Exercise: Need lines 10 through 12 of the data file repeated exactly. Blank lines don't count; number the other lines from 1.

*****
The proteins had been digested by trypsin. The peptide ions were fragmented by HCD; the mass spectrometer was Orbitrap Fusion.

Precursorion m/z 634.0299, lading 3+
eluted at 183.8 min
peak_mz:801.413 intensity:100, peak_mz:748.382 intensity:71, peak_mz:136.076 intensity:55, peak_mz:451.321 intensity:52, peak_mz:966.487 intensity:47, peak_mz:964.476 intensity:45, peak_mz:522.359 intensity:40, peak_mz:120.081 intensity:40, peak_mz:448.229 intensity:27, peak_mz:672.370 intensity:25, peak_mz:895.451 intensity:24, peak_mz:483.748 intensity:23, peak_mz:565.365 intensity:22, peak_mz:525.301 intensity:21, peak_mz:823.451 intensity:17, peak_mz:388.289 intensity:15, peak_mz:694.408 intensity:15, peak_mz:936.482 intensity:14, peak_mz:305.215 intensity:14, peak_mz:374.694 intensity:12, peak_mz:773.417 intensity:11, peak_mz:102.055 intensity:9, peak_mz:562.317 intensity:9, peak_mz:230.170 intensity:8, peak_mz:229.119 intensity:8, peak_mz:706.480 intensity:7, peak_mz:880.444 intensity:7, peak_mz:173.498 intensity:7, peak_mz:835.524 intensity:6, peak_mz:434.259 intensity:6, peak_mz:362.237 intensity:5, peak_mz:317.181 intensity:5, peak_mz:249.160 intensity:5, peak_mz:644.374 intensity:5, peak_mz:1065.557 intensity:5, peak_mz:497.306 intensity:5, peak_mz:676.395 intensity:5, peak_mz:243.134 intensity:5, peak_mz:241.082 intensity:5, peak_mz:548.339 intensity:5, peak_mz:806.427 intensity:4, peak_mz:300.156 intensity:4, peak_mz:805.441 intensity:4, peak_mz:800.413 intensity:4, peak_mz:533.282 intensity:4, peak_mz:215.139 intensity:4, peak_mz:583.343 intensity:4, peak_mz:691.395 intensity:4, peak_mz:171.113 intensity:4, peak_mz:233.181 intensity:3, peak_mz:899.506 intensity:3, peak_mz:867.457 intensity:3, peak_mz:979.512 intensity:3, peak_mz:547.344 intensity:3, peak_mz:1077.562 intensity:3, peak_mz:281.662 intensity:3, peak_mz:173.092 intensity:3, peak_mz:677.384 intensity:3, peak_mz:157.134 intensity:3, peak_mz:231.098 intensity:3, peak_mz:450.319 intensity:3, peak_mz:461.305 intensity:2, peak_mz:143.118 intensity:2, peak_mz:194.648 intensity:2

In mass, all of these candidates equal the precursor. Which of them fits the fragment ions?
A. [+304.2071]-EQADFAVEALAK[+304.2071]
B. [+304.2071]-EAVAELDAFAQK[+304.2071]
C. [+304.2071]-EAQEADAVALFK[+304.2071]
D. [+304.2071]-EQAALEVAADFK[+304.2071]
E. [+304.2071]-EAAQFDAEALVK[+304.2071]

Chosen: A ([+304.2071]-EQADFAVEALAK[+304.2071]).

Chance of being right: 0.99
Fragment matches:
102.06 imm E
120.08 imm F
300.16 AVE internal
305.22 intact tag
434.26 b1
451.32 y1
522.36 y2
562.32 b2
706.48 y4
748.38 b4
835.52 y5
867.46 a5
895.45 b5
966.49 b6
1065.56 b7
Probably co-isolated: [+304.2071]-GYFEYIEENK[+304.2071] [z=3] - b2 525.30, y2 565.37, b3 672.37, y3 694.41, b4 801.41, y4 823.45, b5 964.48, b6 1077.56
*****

E. [+304.2071]-EAAQFDAEALVK[+304.2071]

Chosen: A ([+304.2071]-EQADFAVEALAK[+304.2071]).

Chance of being right: 0.99